The downside is that although short, the symptoms are unpleasant! But at least those symptoms are more effective than those of Wind-Cold.

brown wooden blocks on white table


Why is it called WIND-HEAT?

Chinese medicine often uses analogies to describe conditions.


If you think of the Wind, you probably think of movement.


Depending on its strength you may hear leaves fluttering in the breeze, or you may see cars overturned.


Wind, in Chinese medicine, is the same.


Shivering and trembling are signs of Wind, and so is rushing around and noise and sudden change.


The Wind affects the upper parts of our body more than other parts, just as winds on mountain-tops are much stronger. So with Wind-heat, the wind makes us alternately hot and cold, sneezing, restless and disruptive.


The Heat of Wind-Heat supplies the tendency to feel hot. This makes you thirsty, dry, possibly feverish, desiring cool conditions and drinks.


Because Wind and Heat combine, neither gets it all its own way, and conditions can be changeable.


Often one or the other predominates, and this can point to the right treatment.

You can get Wind-Heat from Cold!

The symptoms of Wind-Heat might make you think that to get it you must have been exposed to windy, hot conditions.

Not so! The words Wind and Heat describe not the cause but your body’s reaction to the cause.

purple and black round textile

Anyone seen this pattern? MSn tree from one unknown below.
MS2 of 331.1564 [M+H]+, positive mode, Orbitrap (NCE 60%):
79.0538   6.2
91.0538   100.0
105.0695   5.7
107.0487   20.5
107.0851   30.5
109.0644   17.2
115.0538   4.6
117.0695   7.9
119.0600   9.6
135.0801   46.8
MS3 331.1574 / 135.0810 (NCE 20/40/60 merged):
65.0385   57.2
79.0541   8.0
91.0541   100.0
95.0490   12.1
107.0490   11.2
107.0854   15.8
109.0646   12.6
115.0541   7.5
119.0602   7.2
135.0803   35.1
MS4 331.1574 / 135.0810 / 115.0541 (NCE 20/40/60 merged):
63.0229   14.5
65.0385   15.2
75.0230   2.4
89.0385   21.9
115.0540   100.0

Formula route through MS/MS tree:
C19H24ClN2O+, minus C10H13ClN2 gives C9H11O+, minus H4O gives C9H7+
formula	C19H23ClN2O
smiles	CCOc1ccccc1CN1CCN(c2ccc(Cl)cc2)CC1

You and a friend might catch the same cold virus at the same time on the same day. You might produce Wind-Heat and he might produce Wind-Cold.

What can YOU do to hasten success?

If you decide that you don’t want to take medication or to suppress your body’s natural Wind-Heat reaction to the invader, then ideally this is what you might do:

  • Prepare to assist your body to get hot, to employ its full fever treatment on the bug!
  • – make sure you have a warm bed to go to
  • – possibly even with a warm partner or a hot water bottle (though perhaps not your partner if he or she did not give you the bug in the first place and doesn’t want to get it and its fever, aching, shivering and cough from you either!)
  • – towels to absorb your perspiration
  • – water supplies to quench your thirst
  • – possibly ice-cream or yogurt or honey if you have a very sore dry throat
  • Make sure you have fresh air circulating in your room. It need not be a huge draft, but air should flow through it.


Photo by Arwin Neil Baichoo on Unsplash

With Wind-Heat Should You Go to Work? NO!